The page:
Data Encryption Makes A Big Splash In Market

That variety of technology is playing into the hands of storage-savvy solution providers who can help their clients implement the right encryption solutions for their own data infrastructures.

End user organizations are starting to ask about encryption, which opens the door for solution providers to revisit existing storage customers, said Greg Knieriemen, vice president of marketing at Chi, a Cleveland-based VAR.

"We have built a big database of tape and disk customers over the years [to whom] we can market encryption," Knieriemen said.

Interest in encryption from verticals that are highly regulated, such as the medical and financial markets, is strong, said Dan Carson, vice president of marketing and business development at Open Systems Solutions, a Willow Grove, Pa.-based storage solution provider.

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However, the space is still relatively new to customers on the commercial side, Carson said. "Most commercial customers are in a wait-and-see mode," he said. "What will the standards be? What best suits their environments? What is the cost?"

Customer confusion can be expected, as mainstream data encryption is a relatively new technology and is being implemented in a multitude of ways.

There are currently at least three ways encryption is coming to market.

The first is stand-alone appliances, which includes products from companies such as Decru, acquired in mid-2005 by Network Appliance; Siafu, a Poway, Calif.-based storage startup; and Milpitas, Calif.-based NeoScale Solutions.

The second is to add encryption to data protection software either as a free upgrade or as an optional upgrade, as vendors such as Symantec and Oceanport, N.J.-based CommVault Systems are doing.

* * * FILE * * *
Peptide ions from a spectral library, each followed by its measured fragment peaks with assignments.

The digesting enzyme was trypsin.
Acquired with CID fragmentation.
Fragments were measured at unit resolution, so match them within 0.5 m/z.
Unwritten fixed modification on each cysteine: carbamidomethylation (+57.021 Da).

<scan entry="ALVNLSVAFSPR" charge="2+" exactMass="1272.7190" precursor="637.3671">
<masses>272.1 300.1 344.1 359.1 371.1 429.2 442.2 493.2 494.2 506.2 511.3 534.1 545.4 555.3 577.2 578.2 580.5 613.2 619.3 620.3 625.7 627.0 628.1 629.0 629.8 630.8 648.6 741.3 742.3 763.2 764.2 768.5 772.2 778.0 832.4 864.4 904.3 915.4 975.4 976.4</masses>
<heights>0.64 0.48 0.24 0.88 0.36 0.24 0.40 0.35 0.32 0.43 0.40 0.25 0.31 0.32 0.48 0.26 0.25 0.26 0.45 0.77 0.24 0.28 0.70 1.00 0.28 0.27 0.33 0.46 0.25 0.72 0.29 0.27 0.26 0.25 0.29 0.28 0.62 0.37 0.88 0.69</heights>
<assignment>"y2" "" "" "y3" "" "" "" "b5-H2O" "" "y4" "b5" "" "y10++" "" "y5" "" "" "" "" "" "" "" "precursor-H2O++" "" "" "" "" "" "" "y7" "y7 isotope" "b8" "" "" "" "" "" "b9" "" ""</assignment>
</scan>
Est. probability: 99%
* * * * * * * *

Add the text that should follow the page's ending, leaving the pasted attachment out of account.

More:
The third is to embed encryption into other devices, such as hard drives, tape drives, servers and storage arrays.

Which solution is best depends on customer requirements, said Pat Edwards, vice president of sales at Alliance Technology Group, a Hanover, Md.-based solution provider working with encryption products from Sun Microsystems and Decru.

"Is the customer looking to encrypt data across its entire organization or just a subset of the data?" Edwards said. "Is it looking to send data off-site or not? How long will it save the data? You need to talk to customers about these issues."

Just as critical, Edwards said, is the need to talk to customers about management of the keys used to encrypt and decrypt, including how those keys are protected and what happens if a key is lost. "Key management has to be a mandatory part of the discussion," he said.

On the appliance side, Decru this week is planning to offer professional services, including assessment, design and deployment, for its DataFort encryption appliances through the channel partners of EMC, NetApp and Quantum, said Michele Borovac, director of marketing.

Also this week, Siafu is introducing an encryption appliance for small and midsize business iSCSI SANs. The Sypher appliance offers AES 256-bit encryption, and at the entry level can handle encryption of data for one or two tape drives, said CEO John Matze.

These new appliances follow the introduction last week of new appliances featuring FIPS 140-2 Level 3 certified encryption and 4-Gbps Fibre Channel interface from NeoScale.

Seagate Technology this week is introducing native encryption of data built into a new series of desktop PC hard drives. They feature AES 128-bit encryption. Symantec is also expected to add encryption to its Backup Exec data protection software, sources close to the company said.

Microsoft last month said it is planning to add encryption to the upcoming version of its Data Protection Manager software.